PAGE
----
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Daniel Barber

Climate Histories

Today s conversation is with Daniel Barber about his book Modern Architecture and Climate Design before Air Conditioning’.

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Victor Olgyay, Heat exchange between Man and His Surroundings,’ from Design with Climate, 1963

What does it mean to reframe the past in the service of the future’. This is a central question asked by my guest today.

Understanding the cultural context of a period of time helps reorient our assumptions of not only WHY decisions were made but how we carry that knowledge into the future. How we tell stories informs the stories we tell’, to paraphrase Donna Haraway. 

This is probably most clearly represented with climate. It’s easy to forget that knowledge largely accepted today in popular literature and professional journals has not been around all that long. The term Anthropocene is only 20 years old, made popular by biologist Eugene Stormer and chemist Paul Crutzen. We can look back to the mid 19th century to Eunice Newton Foote’s studies that gases in the atmosphere can increase the temperatures of our planet, but it wouldn’t be until the 1950’s when scientists formed a greater consensus of these facts. Even less time since people accepted this as common knowledge that could be used to inform our daily choices. 

Even the idea that fossil fuels might be a finite resource has not always been a concern for even the most coal and oil centric corporations. But the origins of mechanical systems in our buildings for dehumidify the air in textile factories, and comfort for our commercial spaces predates nearly all of these discussions.

Climate has had a less than flattering seat in the architect’s design education, even to this day. I think this is in part because the architect’s education relies so heavily on case studies and technological histories that stand somehow as static monuments to be referenced formal techniques applied in their own work. To inhabit the sociological timelines, to question what was known by whom when such formal and technological techniques were deployed (as audacious or reserved as they might be) is an altogether different set of muscles.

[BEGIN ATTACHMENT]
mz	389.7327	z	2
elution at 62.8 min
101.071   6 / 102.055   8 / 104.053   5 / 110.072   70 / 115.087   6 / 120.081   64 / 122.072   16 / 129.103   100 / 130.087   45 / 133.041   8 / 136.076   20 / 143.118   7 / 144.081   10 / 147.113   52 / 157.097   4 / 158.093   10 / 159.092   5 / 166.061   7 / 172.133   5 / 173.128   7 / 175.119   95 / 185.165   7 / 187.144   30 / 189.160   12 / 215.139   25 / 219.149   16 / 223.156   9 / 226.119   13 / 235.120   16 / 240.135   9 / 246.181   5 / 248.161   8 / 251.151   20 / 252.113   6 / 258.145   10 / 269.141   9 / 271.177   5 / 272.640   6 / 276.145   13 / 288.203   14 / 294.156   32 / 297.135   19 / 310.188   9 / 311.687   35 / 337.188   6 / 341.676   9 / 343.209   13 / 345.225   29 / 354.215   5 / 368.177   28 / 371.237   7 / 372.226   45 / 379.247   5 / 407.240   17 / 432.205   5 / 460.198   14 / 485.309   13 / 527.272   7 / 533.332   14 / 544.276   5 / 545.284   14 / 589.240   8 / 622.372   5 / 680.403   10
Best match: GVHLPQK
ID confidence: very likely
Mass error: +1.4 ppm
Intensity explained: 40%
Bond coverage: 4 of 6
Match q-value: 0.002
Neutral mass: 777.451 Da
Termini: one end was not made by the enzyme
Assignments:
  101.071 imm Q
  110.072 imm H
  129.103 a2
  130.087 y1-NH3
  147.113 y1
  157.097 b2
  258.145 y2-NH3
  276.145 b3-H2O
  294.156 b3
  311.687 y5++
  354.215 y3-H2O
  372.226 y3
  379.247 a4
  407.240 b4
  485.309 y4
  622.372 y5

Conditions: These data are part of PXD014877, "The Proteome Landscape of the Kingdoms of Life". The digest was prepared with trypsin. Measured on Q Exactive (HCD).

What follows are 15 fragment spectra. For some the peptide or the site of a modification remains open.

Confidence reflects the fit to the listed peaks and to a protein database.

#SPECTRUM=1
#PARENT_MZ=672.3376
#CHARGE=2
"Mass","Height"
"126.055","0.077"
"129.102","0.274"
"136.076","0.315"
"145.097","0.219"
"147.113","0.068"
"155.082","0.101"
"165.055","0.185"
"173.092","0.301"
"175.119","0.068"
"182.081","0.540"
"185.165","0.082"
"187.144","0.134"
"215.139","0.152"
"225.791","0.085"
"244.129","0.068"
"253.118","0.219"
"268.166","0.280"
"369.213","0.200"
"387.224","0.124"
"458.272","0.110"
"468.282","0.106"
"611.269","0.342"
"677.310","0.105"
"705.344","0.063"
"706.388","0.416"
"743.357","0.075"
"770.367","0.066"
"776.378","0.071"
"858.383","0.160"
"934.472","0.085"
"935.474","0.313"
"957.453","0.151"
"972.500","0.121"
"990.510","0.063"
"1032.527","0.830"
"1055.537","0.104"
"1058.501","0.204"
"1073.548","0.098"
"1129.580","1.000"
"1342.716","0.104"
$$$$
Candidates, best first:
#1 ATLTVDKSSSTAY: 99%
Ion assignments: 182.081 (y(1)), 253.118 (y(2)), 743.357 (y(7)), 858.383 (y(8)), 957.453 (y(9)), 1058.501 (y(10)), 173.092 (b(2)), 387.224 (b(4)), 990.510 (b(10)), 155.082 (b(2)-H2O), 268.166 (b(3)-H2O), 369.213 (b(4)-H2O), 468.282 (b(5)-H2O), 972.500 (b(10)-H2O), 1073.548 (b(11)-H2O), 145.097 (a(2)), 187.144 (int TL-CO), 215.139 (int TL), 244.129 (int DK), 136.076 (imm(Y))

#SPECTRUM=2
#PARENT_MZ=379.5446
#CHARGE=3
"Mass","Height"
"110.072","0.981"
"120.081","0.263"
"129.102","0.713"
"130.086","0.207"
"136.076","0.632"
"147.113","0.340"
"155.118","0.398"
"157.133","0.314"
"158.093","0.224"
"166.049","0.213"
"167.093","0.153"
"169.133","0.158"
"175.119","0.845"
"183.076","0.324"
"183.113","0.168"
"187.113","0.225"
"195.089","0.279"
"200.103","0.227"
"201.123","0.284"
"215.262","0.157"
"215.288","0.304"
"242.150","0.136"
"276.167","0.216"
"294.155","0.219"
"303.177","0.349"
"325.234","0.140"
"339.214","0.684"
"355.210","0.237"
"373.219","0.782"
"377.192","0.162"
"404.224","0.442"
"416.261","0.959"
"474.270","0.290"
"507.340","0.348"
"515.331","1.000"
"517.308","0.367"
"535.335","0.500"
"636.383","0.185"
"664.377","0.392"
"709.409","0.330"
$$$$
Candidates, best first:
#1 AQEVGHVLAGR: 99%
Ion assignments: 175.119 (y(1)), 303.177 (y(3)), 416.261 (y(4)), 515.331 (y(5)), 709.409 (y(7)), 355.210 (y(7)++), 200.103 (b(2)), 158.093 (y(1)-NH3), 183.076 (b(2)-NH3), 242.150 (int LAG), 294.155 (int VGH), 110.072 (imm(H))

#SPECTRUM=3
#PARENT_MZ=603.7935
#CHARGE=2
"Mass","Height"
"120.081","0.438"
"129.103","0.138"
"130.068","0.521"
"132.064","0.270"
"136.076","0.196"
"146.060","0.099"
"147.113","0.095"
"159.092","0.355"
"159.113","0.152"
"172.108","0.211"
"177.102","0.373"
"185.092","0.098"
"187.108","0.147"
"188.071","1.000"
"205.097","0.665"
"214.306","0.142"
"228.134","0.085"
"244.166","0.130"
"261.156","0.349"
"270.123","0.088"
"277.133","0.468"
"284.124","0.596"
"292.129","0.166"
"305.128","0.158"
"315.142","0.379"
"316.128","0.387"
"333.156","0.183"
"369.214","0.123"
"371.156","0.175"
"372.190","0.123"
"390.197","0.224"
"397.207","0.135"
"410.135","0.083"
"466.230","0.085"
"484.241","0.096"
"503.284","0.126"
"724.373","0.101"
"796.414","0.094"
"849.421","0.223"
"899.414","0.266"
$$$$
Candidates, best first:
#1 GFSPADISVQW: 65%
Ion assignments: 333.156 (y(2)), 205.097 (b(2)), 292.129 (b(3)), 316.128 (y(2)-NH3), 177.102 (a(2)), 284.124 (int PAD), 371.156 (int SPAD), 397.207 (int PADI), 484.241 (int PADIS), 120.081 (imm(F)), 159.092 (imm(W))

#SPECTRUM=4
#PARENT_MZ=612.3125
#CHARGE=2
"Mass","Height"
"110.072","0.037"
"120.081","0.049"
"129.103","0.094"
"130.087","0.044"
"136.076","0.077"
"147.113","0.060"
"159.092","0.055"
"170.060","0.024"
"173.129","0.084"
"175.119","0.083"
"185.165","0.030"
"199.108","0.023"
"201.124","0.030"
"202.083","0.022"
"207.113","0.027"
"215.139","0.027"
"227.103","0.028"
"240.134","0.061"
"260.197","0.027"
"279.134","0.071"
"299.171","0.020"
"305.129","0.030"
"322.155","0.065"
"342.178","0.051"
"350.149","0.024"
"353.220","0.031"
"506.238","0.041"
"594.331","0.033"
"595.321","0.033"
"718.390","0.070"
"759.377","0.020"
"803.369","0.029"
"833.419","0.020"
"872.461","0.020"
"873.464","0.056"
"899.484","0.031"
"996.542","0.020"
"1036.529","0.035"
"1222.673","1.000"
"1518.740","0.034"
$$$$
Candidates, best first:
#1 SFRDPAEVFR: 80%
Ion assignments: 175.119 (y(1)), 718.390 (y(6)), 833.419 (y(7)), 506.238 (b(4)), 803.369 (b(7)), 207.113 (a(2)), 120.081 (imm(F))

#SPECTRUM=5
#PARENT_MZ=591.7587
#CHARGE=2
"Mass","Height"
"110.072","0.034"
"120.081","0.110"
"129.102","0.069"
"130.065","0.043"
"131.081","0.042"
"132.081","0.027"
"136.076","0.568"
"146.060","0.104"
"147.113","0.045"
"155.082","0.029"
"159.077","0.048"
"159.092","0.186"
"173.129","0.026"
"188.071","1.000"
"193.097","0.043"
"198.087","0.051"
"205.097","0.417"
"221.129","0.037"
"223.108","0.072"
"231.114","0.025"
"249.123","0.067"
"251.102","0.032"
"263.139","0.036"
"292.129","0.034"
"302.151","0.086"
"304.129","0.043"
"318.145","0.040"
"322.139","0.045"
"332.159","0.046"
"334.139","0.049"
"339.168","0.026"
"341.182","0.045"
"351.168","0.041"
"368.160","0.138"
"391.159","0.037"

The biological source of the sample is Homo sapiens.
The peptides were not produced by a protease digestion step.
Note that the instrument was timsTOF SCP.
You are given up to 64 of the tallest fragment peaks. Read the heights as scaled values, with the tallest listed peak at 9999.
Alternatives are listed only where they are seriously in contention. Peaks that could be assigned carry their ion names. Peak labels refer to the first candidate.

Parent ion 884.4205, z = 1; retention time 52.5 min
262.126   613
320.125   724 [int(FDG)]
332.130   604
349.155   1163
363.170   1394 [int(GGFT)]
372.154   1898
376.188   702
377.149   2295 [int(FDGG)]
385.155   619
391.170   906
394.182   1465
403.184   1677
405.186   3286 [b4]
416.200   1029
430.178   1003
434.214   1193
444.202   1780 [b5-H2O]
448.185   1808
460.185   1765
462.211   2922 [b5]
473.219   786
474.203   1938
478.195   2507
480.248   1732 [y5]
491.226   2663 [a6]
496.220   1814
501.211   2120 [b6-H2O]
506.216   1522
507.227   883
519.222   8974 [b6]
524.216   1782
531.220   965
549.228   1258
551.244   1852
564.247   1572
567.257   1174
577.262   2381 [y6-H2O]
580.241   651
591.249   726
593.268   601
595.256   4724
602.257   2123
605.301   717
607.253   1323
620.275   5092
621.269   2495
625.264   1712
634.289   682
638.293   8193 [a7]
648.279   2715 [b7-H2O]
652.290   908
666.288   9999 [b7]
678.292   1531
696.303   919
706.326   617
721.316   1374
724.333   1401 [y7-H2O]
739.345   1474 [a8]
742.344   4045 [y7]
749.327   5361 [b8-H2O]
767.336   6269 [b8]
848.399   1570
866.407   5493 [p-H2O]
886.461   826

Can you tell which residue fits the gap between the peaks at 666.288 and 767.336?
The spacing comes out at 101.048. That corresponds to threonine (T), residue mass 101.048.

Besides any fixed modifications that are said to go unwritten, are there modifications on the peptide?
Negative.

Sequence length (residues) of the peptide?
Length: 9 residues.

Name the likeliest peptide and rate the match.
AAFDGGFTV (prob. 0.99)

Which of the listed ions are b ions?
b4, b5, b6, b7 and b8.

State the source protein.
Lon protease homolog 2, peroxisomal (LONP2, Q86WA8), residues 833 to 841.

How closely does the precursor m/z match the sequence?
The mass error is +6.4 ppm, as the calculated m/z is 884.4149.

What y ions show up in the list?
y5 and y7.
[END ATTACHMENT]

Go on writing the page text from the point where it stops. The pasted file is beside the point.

I’m not walking through this borderline irresponsible history lesson to deflect responsibility but history is not monolithic. It’s splintered and lived unevenly by many people. Many histories can be said to exist and even more futures are viable for forming.

Climate is a culturally formed concept. As political battles continue today in response to climate change, the media often positions this subject as an objective truth, scientific truths. And of course, aspects of climate discourse require scientific knowledge but there are aspects of cultural subjectivity; like what is determined to be comfortable’. There is no global consensus of what temperature and humidity level is considered comfortable in an interior space. What about levels of discomfort that people are willing to put up with within their homes for a portion of a day or season, how willing are people to shift routine to meet their climatic comfort. To think about how climate has been portrayed in popular culture and literature of the last century is eye opening. How much more frequently does a teenager even hear that term climate’ compared to what we might have as a kid.

There is no singular notion of climate (personal comfort controls, environmental preservation, energy resources, social inequality, species extinction and evolving lifestyle) to name a few. Architecture and design of course touch on each of those desperate yet intertwined topics. Should architecture be discussed any more as finished object best photographed on the day of completion or more like landscapes that will evolve over time and requires continuous maintenance.

It’s probably best for each of us to acknowledge that as design professionals (or even just as humans) we can’t possibly imagine the repercussions and opportunities for how we will define and judge success in the next 100 years.

As my guest Daniel Barber suggests within his book Modern Architecture and Climate Design before Air Conditioning’ that we don’t even fully understand the settings of the past 100 years that we rely on for guidance today. I don’t mention this to point out how naive we would be to pretend to know what lies ahead, but instead to more opportunistically say, that this discourse hasn’t been written yet. We don’t write or build to just state facts and claim status for what we assume to be original ideas, we do so to inform future discourse. Or as Daniel Barber says in his book to reframe the past in the service of the future’.

Thanks to Richard Devine for Sample permissions.

Daniel Barber

Daniel A. Barber is Associate Professor and Chair of the PhD Program in Architecture at the University of Pennsylvania. His research and teaching narrate eco-critical histories of architecture and seek pathways into the post-hydrocarbon future. We discuss on this episode his most recent book Modern Architecture and Climate: Design before Air Conditioning (Princeton UP, 2020)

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